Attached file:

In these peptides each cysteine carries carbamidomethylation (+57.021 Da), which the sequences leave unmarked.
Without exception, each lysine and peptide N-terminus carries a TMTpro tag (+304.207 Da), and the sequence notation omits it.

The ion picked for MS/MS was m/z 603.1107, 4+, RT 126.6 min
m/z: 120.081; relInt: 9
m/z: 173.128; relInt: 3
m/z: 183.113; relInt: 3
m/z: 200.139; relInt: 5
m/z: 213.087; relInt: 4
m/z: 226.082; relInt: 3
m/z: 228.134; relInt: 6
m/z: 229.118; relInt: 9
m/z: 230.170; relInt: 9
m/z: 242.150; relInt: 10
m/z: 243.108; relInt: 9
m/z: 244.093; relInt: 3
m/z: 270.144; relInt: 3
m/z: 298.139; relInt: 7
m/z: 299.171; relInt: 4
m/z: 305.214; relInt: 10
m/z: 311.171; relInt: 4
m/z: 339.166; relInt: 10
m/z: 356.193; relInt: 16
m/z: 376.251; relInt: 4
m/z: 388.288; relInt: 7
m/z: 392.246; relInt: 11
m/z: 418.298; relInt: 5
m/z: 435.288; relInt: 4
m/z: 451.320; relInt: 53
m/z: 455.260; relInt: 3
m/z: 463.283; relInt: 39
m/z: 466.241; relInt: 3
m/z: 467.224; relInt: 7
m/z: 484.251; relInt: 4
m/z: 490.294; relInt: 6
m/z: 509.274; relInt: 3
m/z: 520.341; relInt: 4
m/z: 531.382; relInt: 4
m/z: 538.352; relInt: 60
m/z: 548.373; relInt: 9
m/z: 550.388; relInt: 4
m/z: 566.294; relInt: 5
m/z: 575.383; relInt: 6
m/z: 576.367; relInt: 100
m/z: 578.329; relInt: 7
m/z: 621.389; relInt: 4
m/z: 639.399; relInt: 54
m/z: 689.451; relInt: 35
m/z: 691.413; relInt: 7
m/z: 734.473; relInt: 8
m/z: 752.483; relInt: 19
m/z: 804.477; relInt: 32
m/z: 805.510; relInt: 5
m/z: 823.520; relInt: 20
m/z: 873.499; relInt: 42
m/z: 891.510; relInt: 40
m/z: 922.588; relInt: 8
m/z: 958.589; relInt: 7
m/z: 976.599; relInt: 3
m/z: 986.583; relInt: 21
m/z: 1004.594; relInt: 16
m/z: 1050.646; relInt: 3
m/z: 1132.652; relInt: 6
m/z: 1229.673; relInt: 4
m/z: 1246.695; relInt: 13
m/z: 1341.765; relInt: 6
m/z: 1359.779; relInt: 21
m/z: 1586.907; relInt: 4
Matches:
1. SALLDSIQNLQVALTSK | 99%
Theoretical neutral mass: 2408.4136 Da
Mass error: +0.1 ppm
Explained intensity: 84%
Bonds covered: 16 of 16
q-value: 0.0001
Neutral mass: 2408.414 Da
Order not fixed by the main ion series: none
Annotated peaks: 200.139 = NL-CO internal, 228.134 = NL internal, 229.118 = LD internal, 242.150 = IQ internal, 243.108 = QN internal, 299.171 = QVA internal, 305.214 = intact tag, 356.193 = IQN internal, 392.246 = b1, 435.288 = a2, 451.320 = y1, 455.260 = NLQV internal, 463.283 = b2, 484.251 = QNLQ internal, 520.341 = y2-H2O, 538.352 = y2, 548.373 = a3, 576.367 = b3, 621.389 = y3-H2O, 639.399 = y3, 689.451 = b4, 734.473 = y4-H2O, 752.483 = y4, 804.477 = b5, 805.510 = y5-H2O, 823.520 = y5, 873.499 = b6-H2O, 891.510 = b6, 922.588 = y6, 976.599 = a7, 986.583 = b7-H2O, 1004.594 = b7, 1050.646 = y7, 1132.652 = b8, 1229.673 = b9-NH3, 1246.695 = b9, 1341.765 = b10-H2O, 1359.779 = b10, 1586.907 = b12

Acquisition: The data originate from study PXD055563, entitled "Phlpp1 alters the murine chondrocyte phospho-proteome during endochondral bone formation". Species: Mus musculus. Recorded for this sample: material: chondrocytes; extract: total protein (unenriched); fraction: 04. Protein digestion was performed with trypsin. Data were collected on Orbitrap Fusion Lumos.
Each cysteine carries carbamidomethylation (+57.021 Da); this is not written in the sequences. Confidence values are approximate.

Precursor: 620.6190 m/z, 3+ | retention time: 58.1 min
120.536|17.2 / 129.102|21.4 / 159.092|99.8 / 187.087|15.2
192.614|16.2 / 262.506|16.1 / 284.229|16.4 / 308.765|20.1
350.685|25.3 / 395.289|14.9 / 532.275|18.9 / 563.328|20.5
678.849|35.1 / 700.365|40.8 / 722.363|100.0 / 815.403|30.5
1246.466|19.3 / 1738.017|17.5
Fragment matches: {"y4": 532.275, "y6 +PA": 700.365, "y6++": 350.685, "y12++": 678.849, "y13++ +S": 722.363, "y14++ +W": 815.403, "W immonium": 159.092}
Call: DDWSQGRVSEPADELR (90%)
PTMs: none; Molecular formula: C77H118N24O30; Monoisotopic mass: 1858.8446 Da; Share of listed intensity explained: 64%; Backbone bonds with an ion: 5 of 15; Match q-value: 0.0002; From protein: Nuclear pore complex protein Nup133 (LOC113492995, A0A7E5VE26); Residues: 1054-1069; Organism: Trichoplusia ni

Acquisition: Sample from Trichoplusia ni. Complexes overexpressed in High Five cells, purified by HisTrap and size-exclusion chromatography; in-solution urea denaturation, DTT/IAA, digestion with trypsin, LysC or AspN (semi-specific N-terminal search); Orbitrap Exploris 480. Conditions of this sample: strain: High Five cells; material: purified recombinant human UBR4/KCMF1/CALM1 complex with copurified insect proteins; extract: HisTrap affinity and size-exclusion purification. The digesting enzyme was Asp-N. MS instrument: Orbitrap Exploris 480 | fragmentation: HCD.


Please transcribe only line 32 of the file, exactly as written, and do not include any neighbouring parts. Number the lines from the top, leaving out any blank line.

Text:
m/z: 467.224; relInt: 7